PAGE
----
By Cliff Rold
By the time many are reading this, the results will likely be in.
Thursday in Japan, the early morning hours for fans in the US, the rematch between Mexico’s undefeated 23-year old Luis Nery (25-0, 19 KO) and Japan’s 35-year old former bantamweight titlist Shinsuke Yamanaka (27-1-2, 19 KO). It was supposed to be Nery’s second defense of the WBC belt he won from Yamanaka last August.
Then Nery stepped on the scale.
Yamanaka will have a chance to win the belt back on Thursday. Nery won’t be defending it.
The bantamweight limit is 118 lbs.
Nery initially weighed 123 lbs.; on a second attempt it was 121 lbs.
Think about this: the next division up from bantamweight is Jr. featherweight with a limit of 122 lbs. If Nery had been the WBC champion there, he’d have missed weight and needed the extra time to keep his belt.
Reports and pictures from the weigh show off a Nery who looks less than his best. Maybe he’s sick. Maybe the struggle to make the 118 lb. limit has gotten to him. Regardless, a reigning bantamweight titlist showed up inside the featherweight limit.
There’s no excuse for that.
After the career he had, Yamanaka deserves better than the mess that has been his business with Nery over the last year. This isn’t a first offense. When Nery stopped Yamanaka and handed the veteran his first loss last year, it came back that he failed PED testing for the drug Zilpaterol.
Zilpaterol is a banned substance under the World Anti-Doping Agency, a drug used to increase cattle size that has anabolic benefits in human users. While some sports allow athletes with asthma a therapeutic use exemption for the drug, Nery was allowed to keep his title without one.
Nery fell under what can best be described as the ‘beef exemption.’ Due to issues with zilpaterol and clenbuterol contamination of beef in Mexico, Nery became the latest fighter allowed to get away with a bad test.
One could logically ask: doesn’t this risk a free pass for any fighter training in Mexico to use those banned substances and then just say they ate bad beef later?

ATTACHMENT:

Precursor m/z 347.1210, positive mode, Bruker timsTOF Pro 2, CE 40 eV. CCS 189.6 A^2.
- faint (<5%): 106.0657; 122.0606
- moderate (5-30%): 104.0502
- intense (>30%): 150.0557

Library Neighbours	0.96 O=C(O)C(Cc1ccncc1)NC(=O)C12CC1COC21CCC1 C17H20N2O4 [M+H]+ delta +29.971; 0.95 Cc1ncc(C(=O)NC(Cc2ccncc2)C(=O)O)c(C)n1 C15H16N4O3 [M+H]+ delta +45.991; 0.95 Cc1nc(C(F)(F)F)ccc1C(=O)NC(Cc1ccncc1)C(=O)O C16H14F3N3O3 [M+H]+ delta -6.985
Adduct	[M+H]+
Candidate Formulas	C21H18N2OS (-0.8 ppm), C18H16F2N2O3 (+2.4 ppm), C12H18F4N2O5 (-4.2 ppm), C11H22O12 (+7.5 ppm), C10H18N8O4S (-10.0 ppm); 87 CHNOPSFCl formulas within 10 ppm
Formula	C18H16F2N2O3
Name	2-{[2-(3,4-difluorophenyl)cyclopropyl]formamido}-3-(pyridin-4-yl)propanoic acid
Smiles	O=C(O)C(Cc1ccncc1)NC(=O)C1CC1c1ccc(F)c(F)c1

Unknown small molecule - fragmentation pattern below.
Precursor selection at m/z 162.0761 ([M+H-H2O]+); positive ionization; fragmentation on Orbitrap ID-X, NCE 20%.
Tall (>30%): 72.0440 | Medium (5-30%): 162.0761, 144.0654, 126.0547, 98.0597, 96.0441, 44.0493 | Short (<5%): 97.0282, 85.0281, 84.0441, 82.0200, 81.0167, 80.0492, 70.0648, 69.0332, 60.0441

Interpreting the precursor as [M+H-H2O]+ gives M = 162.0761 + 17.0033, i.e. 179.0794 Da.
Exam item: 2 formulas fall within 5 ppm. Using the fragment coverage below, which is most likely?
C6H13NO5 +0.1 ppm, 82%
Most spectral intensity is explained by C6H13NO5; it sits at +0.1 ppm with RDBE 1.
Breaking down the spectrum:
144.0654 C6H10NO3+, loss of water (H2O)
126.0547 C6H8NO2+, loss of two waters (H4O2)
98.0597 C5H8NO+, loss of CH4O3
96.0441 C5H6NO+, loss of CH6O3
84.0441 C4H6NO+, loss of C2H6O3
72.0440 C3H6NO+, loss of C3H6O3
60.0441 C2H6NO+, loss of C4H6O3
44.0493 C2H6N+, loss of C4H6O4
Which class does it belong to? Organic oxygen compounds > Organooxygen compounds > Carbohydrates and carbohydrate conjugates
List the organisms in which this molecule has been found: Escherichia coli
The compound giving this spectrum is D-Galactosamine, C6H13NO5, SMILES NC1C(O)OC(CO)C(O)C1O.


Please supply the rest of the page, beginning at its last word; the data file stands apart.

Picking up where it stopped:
Now we can ask a different safety related question: when fighting a guy over a decade younger who has already stopped you once, is it fair to ask a fighter to step in for a rematch where the guy blew weight by more than a division?
Yamanaka definitely deserved better.
He had a lengthy, distinguished title reign from 2011-17. Impressive wins against still impressive versions of Vic Darchinyan and Anselmo Moreno, and quality defenses against former champions like Malcolm Tunacao and Liborio Solis highlighted his time as the WBC champion. Yamanaka made twelve defenses before Nery knocked him off the throne.
He made weight for every one of those fights and made it again for this rematch. He tested clean for all of them as well.
Yamanaka deserved to lose without this cloud of doubt.
Yamanaka went out on his shield the first time and may do so again in the rematch. He should be able to walk away knowing he wound up there fair and square. Five pounds and a dirty test might not allow for that peace of mind.
It’s a shame too for fans that have invested in Nery to now. Mexican viewers and those who watched his rise in the US on BeIn Espanol broadcasts were genuinely excited for the first Nery-Yamanaka fight. He’s a very talented, skilled young fighter. Despite the previous test, there had been some benefit of the doubt given in speculating about future bouts for Nery against the likes of Naoya Inoue or any of the potential risers from the hot 115 lb. class.
Now, win or lose on Thursday, Nery will carry question marks for a while.
On the specific issue of dramatic weight misses, boxing simply has to find a way to address this problem better. It’s happened too often in fights at the championship level in recent years. Networks don’t cancel fights when this happens; perhaps they should. Sanctioning bodies don’t threaten the sort of penalties that can change things.
Just missing weight by a pound or so, when all best effort was made, is different than when a fighter is so far over it leaves doubt about how hard they tried. There is unfortunately economic incentive not to try too hard when it’s a struggle. For a young fighter outgrowing their division, is it too cynical to wonder if taking the easier path to a win is better than risking a loss when another title shot may only be a small division jump away?
Perhaps Yamanaka gives comeuppance to the whole circumstance on Thursday. It feels unlikely. He’d been showing signs of decline before the Nery loss and 35-year old bantamweights rarely turn back the clock, especially against younger men with power who come in a division over the limit.
It’s an unfair turn in a too often unfair business.
Cliff Rold is the Managing Editor of BoxingScene, a founding member of the Transnational Boxing Rankings Board, and a member of the Boxing Writers Association of America. He can be reached at [email protected]